A grade Z creep show with a shock art chaser, Roque Larraquy's debut is a maniacal riff in the Grand Guignol tradition. Amorous doctors run amok in a Buenos Aires sanatorium at the turn of the 20th century, where they brood, indulge their cigarette habits, and conspire to inflict gruesome experiments on unsuspecting patients with nauseating results. Comemadre is an unscrupulous, farcical, and gleefully confounding experience at every turn. I loved this book. Recommended By Justin W., Powells.com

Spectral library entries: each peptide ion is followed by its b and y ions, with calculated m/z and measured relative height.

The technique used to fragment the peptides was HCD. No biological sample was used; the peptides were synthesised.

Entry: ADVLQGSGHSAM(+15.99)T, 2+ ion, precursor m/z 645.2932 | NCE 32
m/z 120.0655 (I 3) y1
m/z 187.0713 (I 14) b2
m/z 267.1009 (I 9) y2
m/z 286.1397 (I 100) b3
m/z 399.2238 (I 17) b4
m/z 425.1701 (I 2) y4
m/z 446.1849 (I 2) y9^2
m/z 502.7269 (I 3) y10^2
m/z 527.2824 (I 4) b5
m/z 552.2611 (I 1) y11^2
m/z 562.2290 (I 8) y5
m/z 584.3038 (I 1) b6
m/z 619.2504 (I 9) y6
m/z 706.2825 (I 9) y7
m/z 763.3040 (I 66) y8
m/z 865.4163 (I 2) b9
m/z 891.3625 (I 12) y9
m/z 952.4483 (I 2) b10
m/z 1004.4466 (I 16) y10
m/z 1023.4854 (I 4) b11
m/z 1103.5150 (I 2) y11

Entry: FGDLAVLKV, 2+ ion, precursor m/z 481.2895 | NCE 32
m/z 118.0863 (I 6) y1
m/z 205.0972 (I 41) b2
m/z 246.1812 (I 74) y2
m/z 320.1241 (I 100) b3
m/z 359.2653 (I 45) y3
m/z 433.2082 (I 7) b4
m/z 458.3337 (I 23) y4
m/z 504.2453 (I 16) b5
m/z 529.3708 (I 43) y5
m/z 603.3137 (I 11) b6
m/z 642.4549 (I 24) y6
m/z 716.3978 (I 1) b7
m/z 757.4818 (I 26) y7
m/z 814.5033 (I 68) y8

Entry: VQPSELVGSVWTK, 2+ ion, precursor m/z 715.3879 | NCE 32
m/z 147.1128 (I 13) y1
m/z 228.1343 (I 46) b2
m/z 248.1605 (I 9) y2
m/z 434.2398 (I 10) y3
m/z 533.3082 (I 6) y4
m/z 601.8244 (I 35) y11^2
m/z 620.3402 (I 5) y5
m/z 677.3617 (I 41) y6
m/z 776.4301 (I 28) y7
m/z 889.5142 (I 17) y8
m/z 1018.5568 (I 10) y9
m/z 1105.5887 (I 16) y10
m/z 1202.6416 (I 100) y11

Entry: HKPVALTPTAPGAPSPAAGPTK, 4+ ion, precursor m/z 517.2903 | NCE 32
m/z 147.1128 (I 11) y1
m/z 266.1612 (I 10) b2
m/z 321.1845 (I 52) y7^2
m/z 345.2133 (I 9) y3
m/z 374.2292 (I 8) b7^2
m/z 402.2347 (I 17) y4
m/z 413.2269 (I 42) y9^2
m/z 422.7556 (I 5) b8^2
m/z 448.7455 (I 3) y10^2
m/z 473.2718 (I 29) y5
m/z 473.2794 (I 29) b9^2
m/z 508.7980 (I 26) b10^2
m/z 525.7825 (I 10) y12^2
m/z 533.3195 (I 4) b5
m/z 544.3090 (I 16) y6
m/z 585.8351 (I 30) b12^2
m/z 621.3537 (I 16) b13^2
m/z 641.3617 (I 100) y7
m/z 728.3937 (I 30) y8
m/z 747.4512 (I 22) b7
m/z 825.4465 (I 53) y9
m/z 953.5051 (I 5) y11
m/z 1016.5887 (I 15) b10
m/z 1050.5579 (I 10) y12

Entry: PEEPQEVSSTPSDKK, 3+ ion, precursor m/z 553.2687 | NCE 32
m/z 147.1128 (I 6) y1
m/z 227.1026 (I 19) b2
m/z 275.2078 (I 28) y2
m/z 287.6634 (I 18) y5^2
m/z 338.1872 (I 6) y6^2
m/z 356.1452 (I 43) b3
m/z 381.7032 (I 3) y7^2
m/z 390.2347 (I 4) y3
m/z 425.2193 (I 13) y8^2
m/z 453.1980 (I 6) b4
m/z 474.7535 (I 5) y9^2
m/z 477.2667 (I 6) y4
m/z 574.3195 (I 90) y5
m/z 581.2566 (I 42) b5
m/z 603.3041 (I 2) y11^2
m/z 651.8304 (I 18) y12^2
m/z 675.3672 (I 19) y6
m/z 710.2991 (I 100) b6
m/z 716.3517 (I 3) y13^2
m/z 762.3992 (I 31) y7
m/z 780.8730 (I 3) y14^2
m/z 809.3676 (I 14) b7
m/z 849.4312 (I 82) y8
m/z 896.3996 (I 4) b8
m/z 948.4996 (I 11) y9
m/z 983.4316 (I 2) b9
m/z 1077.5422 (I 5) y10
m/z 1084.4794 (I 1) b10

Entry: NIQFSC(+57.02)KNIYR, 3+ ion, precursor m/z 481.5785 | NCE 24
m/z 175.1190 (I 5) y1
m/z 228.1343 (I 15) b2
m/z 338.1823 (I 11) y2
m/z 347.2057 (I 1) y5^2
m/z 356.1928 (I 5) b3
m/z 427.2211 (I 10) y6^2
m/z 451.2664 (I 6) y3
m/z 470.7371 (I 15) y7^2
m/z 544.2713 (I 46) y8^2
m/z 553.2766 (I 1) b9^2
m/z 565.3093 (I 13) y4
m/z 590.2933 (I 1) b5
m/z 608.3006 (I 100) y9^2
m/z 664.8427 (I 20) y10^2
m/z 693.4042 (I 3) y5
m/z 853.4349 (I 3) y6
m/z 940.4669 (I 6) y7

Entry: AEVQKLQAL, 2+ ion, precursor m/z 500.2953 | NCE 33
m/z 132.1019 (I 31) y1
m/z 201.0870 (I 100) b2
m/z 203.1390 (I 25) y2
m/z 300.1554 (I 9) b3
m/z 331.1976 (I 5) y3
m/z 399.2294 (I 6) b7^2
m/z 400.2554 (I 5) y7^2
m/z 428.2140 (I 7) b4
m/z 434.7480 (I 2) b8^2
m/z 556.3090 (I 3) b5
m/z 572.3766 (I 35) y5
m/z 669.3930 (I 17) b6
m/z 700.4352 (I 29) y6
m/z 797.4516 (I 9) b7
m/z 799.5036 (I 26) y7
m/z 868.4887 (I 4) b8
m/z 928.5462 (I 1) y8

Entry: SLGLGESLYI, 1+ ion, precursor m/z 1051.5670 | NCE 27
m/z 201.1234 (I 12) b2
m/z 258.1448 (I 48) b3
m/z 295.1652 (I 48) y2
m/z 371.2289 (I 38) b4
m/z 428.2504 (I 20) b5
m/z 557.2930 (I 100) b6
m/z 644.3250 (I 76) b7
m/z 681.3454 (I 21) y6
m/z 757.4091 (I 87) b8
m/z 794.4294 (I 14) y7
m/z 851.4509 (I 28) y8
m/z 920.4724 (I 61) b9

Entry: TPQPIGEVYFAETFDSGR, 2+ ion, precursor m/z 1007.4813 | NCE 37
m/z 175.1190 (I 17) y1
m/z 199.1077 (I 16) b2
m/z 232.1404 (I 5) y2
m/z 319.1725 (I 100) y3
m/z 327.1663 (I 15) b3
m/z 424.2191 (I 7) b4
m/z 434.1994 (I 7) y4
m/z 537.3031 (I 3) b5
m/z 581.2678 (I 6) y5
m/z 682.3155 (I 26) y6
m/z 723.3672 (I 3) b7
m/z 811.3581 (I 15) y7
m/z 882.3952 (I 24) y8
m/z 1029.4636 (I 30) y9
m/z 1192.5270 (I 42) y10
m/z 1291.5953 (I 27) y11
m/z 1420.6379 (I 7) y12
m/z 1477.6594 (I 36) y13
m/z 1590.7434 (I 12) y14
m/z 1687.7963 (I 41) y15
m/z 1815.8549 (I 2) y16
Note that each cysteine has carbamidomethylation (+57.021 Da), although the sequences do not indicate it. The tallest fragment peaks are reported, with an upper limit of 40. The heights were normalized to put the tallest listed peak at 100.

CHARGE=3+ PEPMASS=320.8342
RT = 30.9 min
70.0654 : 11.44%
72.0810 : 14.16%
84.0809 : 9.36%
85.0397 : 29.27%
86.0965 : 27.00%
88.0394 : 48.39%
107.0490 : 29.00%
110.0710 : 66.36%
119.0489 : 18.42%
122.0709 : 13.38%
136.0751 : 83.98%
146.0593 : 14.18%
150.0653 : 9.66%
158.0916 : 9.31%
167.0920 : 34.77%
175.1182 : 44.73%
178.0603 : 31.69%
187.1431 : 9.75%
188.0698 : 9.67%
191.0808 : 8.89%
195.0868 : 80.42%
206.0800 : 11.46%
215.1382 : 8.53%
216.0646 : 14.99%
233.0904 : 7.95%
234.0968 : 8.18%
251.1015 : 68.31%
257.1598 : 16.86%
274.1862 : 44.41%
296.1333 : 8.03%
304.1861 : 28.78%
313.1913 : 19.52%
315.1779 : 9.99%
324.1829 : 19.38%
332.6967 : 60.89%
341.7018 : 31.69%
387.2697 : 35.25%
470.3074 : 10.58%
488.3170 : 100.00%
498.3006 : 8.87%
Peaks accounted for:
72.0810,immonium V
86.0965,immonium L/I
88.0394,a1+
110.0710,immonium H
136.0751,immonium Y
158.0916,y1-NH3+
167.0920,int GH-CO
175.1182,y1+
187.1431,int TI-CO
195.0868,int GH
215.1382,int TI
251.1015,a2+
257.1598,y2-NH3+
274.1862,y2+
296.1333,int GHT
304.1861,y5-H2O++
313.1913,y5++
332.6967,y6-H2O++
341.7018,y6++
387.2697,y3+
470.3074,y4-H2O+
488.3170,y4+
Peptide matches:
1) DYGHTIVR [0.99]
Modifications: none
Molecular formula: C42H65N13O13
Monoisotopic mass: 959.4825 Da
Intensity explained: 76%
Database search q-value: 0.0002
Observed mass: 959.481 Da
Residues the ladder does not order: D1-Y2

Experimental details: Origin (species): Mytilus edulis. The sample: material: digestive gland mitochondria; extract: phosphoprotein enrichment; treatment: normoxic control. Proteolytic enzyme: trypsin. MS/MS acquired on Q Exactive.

Synopses & Reviews
In the outskirts of Buenos Aires in 1907, a doctor becomes involved in a misguided experiment that investigates the threshold between life and death. One hundred years later, a celebrated artist goes to extremes in search of aesthetic transformation, turning himself into an art object. How far are we willing to go, Larraquy asks, in pursuit of transcendence? The world of Comemadre is full of vulgarity, excess, and discomfort: strange ants that form almost perfect circles, missing body parts, obsessive love affairs, and man-eating plants. Darkly funny, smart, and engrossing, here the monstrous is not alien, but the consquence of our relentless pursuit of collective and personal progress.